complete -o default -F __start_kubectl kubectl
    complete -o default -F __start_kubectl k
else
    complete -o default -o nospace -F __start_kubectl kubectl
    complete -o default -o nospace -F __start_kubectl k
fi
Then source the file:
. /etc/bash_completion.d/kubectl.sh
Simply you add 1 line, and copy 2 lines (you can do that with vim in a blink!) ... and tada, you have the "k" shortcut works with autocomplete in the exam terminal in no time.

It will help you a lot to avoid wasting time during the exam.

9. You don't need to do Kubernetes The Hard Way!

Well, this is a bit unpopular opinion, but I found an exaggeration about doing "Kubernetes The Hard Way"! I found some people told they did it 7 times!

Yeah, it's a pretty good resource to understand K8s from inside, nevertheless it's not for the exam, and you can cover that understanding about K8s from other resources which could work better for you because simply "people are different" (and again, this to have a good understanding about K8s, but that deep understanding is not required to be a CKA).

10. Misc

  • Get a bigger screen! Since the exam is done in the browser, the actual terminal is 70% of your screen size at max (also the embedded note takes some space when you use it). So it's better to avoid taking the exam using small laptop screen and get external one which will make you more comfortable and productive.
  • Keep time for a revision! Sometimes it's better to lose a question and use the time to revision if you don't have enough time.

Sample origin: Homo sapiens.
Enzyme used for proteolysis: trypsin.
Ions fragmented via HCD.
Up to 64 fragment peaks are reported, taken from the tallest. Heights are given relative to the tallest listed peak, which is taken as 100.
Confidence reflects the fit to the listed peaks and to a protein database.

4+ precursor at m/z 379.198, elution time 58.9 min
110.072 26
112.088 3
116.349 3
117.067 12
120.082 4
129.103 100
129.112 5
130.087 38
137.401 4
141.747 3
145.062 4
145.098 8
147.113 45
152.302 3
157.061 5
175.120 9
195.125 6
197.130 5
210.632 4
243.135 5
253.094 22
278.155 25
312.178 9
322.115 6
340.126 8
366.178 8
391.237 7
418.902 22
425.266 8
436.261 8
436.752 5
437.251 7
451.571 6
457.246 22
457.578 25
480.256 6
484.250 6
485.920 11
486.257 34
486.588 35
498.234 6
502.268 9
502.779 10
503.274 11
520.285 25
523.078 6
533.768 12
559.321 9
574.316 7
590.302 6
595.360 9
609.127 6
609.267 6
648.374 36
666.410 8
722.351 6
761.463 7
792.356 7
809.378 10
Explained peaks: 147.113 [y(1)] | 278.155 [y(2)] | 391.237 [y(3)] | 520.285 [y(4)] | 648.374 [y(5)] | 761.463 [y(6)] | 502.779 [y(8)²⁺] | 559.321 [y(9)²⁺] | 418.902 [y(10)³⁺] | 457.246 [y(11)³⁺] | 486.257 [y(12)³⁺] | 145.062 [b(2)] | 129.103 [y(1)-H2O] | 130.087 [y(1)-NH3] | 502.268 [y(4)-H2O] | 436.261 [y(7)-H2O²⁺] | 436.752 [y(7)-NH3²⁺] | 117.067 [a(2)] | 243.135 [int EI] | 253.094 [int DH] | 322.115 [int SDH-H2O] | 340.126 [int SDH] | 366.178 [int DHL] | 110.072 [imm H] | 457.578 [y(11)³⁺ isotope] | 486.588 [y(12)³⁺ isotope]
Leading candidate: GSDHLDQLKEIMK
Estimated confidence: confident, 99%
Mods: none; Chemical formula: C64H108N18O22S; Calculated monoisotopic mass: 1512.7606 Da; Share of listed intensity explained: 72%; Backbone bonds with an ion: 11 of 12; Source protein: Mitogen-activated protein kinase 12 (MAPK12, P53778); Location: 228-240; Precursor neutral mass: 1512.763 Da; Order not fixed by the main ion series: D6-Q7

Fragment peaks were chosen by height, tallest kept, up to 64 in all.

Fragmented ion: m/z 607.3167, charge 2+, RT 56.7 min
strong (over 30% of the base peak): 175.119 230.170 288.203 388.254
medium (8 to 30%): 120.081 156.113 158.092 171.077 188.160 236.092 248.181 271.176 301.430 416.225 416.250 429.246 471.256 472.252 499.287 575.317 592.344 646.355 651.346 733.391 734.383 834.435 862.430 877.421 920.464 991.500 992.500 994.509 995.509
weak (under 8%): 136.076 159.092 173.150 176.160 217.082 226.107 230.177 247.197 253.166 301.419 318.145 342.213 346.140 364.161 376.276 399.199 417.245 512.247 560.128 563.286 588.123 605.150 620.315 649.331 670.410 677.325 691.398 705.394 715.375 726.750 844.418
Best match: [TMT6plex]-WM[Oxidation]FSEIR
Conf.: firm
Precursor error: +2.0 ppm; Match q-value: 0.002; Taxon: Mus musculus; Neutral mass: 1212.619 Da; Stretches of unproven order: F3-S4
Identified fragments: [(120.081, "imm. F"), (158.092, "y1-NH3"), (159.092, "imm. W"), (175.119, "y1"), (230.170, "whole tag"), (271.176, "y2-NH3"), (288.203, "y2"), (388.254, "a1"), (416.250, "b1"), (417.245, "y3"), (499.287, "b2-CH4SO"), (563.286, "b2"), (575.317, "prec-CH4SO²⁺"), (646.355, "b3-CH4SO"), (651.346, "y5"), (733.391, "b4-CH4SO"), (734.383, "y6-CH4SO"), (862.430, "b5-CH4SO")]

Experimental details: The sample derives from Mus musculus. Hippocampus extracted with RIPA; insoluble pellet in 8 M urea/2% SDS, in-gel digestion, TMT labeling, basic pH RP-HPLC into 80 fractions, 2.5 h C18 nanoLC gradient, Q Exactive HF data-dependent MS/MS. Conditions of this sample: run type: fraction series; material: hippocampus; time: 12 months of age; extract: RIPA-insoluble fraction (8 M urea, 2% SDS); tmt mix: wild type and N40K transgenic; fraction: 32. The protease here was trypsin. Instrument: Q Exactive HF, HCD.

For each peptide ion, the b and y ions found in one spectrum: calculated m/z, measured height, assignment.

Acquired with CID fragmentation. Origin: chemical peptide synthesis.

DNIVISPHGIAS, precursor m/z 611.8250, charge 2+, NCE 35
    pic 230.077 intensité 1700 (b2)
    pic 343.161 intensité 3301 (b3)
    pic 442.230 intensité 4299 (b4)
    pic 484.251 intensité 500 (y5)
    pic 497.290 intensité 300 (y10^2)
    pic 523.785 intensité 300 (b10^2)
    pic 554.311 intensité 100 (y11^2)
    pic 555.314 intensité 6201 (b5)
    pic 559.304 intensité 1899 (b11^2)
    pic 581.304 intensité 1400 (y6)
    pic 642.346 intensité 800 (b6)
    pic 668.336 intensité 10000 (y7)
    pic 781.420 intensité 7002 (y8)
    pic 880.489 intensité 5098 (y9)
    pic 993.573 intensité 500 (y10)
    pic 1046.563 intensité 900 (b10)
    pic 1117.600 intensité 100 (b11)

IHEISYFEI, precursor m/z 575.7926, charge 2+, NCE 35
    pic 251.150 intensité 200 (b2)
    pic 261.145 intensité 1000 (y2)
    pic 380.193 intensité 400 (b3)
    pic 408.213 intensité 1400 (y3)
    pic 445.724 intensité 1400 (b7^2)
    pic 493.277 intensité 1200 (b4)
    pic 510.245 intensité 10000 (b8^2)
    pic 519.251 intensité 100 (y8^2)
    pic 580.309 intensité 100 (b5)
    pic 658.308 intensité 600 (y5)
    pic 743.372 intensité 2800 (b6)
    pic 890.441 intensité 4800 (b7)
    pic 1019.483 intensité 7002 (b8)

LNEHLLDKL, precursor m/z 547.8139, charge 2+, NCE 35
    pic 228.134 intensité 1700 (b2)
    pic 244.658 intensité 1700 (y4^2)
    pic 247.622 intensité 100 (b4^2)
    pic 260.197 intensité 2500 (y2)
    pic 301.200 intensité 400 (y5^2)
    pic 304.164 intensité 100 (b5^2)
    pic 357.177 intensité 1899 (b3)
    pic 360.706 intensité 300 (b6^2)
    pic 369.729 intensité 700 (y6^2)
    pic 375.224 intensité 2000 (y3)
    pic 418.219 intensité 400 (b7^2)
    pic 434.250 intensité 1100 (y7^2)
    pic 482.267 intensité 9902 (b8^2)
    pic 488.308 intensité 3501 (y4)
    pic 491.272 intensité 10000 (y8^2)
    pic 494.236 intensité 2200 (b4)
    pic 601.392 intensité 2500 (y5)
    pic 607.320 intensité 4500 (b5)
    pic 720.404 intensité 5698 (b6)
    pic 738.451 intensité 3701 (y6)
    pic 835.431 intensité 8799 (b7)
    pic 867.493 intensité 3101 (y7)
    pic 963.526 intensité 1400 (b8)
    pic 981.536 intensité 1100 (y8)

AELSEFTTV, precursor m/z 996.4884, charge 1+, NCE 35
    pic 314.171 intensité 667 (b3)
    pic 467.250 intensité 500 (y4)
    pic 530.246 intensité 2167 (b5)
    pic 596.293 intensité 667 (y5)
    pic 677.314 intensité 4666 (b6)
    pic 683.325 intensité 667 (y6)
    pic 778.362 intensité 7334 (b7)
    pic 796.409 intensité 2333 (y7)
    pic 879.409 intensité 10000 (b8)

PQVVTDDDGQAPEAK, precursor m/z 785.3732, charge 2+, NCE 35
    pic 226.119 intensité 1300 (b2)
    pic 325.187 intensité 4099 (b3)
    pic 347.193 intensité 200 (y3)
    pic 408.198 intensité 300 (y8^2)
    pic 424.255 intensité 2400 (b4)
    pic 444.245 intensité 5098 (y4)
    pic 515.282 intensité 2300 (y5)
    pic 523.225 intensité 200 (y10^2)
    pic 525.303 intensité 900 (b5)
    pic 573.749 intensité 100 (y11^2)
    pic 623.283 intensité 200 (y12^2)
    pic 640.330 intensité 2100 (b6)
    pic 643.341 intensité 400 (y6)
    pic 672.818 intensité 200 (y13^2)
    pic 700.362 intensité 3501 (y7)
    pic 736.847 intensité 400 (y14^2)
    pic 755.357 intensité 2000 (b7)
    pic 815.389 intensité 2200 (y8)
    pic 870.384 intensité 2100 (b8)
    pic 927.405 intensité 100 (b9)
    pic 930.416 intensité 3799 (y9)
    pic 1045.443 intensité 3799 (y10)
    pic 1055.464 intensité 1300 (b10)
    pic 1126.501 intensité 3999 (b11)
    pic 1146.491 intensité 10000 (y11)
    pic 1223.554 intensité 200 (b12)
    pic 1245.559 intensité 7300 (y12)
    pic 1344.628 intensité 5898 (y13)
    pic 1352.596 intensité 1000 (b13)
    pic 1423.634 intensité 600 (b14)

• Get familiar Vim and systemd. Vim will help you to be fast, and systemd is part of the CKA curriculum.
  • Make sure of the cluster context. A classic tip, and it's written at the top of each question because the exam has 6 clusters and you could be lost and do the question requirements in the wrong cluster.
  • Make exactly as question tells. For example, if a question asked for a "pod", create a resource with kind "pod", not a "deployment" which eventually will create a pod.
  • Calm down :-) I hadn't any tech exams for some time, so I was a bit nervous at the beginning of the preparation, but in the end, I realized this wouldn't help and there is already a free retake if anything unexpected happened in the first try.

For me, it was hard but a great experience and totally worth it :-)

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Hello, my name is Ahmed AbouZaid and this is my "lite" technical blog!

I'm a passionate DevOps, Linux system engineer, CKA, AWS SysOps/Solutions Architect, RHCE, Free/Open source geek, author, interested in environment, calligraphy, and I believe that “Details Matter”!

Automation, data, and metrics are my preferred areas. I have a built-in monitoring chip, and too lazy to do anything manually :D